COLORADO: Excited Coloradans thought legalizing marijuana would mean huge tax revenues. They were hardly alone. Nationwide, with medical marijuana, and especially with recreational, the drum beat has been about money, jobs, real estate upticks, and spillover effects into many fields. The loudest cries of all have been about needed tax revenues that could achieve so much.
The counterpart to legalization efforts has been naysayers worried about public health risks and children. But even some naysayers are influenced by the allure of copious tax revenues. In Colorado, less than a year ago, the governor’s office estimated a $100 million tax haul from recreational marijuana taxes in the first fiscal year. But that was then. In reality, legit sales are slower than expected.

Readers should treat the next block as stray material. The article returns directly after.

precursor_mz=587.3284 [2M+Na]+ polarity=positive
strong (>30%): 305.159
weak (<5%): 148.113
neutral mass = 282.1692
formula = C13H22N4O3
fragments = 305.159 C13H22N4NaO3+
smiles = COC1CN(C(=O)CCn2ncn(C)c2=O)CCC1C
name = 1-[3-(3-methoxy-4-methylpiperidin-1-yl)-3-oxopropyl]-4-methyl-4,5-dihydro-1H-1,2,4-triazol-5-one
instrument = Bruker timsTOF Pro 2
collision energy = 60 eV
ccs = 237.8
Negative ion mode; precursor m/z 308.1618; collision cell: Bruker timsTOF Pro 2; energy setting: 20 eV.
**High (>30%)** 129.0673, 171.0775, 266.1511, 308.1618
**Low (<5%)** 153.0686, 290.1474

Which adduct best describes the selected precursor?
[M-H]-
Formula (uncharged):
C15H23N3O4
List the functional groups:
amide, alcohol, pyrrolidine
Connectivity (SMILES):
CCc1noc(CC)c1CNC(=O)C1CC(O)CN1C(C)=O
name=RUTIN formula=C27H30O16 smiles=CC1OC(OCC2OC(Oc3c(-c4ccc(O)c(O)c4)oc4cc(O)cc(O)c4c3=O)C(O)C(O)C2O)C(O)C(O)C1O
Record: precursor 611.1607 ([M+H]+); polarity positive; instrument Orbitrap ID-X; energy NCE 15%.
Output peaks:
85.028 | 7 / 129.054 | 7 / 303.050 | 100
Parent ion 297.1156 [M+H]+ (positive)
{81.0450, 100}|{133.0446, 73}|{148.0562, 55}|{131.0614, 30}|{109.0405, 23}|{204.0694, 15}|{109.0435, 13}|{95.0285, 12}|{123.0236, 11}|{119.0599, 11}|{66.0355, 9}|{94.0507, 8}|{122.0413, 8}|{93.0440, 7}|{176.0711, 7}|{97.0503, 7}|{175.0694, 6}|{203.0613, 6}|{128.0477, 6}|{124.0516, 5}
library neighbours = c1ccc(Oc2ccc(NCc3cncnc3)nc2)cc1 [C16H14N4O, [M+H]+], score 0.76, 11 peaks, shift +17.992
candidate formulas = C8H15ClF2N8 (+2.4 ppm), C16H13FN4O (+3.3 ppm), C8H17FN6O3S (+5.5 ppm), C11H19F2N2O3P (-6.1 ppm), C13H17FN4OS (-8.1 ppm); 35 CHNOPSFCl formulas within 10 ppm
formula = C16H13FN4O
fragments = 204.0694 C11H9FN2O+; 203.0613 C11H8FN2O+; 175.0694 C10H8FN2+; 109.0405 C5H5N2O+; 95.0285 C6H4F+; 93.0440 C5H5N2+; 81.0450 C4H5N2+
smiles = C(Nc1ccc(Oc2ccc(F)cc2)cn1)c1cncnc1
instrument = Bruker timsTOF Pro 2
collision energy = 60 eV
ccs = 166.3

Colorado economists were more conservative than the governor, estimating $67 million in taxes for the year. But recently they revised even that figure downward with a more tepid forecast that calls for $58.7 million in tax revenue from recreational marijuana. One of the culprits has surely been the higher taxes that give medical marijuana a far lower price point, even when you factor in the modicum of hassle to buy it. And then there are illegal sales from suppliers who are still in business.